Sri Lanka’s tragic organic farming experiment

Wed 14/09/2022 by Richard Wilkinson
Workers hand-pick tea leaves in Ramboda, Sri Lanka.

Organic farming played a role in Sri Lanka’s recent political crises. In spring 2021, President Rajapaksa banned synthetic fertiliser and pesticide imports, forcing Sri Lanka’s farmers to go organic overnight, a decision that proved ruinous. The move was intended to save Sri Lanka US$400 million a year in synthetic fertiliser and protect Sri Lankans from the adverse health and environmental impacts of these chemicals.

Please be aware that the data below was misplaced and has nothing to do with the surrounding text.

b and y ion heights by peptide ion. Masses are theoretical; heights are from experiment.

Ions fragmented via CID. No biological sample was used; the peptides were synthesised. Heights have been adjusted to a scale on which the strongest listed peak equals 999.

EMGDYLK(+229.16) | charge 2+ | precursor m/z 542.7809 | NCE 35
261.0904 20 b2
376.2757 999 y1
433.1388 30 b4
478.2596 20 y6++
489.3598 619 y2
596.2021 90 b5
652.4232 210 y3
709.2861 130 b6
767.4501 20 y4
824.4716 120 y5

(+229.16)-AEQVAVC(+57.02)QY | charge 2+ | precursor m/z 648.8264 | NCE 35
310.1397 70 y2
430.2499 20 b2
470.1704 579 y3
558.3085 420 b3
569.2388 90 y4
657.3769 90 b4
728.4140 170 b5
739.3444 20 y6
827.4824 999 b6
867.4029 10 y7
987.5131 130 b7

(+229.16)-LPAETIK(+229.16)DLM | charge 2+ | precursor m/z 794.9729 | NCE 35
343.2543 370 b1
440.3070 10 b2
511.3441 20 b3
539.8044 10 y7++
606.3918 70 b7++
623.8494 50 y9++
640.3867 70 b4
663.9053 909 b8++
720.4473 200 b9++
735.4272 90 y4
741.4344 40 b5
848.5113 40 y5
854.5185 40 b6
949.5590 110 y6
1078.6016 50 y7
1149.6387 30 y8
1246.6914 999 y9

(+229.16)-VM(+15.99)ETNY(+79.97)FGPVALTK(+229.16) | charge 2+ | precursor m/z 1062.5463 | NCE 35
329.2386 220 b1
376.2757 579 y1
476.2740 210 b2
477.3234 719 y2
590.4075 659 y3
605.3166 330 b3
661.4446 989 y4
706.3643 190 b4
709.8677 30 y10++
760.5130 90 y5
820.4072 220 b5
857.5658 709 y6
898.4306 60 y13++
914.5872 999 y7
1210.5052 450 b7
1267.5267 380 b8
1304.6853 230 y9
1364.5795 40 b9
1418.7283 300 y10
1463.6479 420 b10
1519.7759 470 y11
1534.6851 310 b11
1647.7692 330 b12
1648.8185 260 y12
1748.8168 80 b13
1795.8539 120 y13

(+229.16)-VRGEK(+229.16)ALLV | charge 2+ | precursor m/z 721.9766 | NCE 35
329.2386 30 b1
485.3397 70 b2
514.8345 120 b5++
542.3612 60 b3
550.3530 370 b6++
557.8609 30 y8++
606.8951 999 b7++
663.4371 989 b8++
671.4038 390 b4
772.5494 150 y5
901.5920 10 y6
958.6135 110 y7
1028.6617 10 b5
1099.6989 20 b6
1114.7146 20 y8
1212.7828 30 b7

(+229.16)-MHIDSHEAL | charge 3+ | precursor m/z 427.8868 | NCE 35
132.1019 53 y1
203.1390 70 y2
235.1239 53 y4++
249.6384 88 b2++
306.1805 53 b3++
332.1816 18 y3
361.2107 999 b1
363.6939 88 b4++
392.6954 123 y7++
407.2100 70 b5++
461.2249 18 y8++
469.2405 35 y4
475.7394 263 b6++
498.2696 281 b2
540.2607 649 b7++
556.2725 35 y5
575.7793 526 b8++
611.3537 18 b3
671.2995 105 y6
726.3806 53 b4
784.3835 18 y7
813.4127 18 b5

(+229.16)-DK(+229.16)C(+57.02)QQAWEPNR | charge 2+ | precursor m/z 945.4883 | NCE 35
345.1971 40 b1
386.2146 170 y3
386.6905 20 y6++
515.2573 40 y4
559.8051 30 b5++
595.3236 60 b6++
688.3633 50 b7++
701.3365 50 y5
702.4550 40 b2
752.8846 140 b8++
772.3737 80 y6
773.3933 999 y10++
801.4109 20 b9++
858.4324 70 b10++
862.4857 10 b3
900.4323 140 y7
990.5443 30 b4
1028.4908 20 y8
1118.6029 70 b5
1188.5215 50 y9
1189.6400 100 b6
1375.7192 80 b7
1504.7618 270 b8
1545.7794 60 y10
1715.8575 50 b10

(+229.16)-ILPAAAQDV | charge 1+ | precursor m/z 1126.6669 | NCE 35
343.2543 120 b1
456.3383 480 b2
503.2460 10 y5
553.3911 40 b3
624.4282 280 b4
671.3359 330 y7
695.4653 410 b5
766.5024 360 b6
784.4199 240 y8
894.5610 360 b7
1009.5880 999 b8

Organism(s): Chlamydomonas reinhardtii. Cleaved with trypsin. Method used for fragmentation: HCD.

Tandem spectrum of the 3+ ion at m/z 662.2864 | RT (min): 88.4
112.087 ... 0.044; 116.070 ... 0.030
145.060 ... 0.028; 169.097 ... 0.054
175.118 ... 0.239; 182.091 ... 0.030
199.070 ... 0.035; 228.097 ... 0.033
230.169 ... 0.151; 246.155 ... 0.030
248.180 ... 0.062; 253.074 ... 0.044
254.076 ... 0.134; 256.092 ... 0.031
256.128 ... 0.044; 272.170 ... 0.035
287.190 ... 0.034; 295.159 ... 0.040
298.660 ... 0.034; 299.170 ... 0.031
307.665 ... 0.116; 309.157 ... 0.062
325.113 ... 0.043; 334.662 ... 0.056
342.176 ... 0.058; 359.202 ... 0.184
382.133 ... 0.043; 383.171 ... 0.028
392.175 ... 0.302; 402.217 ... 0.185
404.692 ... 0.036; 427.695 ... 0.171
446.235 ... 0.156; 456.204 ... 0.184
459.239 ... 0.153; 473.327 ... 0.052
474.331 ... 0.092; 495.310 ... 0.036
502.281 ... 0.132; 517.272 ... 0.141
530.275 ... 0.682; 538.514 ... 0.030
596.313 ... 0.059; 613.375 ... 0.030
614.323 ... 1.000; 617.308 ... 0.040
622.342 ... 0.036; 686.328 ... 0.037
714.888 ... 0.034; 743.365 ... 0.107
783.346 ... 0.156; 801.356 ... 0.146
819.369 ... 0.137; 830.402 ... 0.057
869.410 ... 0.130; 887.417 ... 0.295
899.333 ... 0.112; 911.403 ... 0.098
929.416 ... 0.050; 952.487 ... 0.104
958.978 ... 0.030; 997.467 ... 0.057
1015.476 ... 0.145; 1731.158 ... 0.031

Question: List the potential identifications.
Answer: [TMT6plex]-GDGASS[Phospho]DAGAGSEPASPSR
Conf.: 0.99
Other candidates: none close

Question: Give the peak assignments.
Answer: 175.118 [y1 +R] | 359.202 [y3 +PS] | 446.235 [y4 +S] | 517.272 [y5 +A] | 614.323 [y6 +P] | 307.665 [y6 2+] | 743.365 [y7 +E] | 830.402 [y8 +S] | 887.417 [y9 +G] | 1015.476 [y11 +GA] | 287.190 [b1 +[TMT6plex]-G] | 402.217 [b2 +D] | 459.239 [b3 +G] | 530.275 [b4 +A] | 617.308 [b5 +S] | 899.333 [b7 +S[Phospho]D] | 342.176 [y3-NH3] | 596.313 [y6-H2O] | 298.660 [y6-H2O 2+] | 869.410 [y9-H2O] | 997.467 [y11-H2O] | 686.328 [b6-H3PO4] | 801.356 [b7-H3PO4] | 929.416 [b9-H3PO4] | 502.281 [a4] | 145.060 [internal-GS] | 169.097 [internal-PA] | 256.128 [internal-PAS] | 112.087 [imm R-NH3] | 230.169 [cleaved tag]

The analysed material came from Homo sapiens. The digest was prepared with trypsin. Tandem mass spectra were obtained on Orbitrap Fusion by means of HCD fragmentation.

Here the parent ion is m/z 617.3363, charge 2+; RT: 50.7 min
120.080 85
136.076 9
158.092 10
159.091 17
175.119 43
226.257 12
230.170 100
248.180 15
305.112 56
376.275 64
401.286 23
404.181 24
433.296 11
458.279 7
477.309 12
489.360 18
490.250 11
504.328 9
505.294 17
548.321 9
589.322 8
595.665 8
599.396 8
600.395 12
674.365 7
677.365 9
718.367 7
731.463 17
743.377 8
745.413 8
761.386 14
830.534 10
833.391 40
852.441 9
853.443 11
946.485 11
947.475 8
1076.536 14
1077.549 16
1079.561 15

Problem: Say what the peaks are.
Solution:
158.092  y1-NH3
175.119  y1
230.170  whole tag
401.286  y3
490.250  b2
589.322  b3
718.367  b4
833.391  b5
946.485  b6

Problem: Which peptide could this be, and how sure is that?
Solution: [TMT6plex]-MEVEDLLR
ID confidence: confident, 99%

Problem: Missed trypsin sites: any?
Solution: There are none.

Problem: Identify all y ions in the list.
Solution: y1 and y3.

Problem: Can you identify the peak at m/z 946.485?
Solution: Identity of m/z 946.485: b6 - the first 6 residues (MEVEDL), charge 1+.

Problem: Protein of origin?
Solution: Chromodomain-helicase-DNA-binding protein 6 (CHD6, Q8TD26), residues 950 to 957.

The agrochemical ban led to a 20% fall in rice production in the six months following its implementation, which required a country that had been self-sufficient in rice production to spend $450 million on rice imports. Likewise, tea production dropped by 18%. 

Around 5 months after the ban, when the damage had already been done, the government made a U-turn, allowing synthetic fertiliser to be used to grow tea and several other crops, while keeping the restriction in place for others. 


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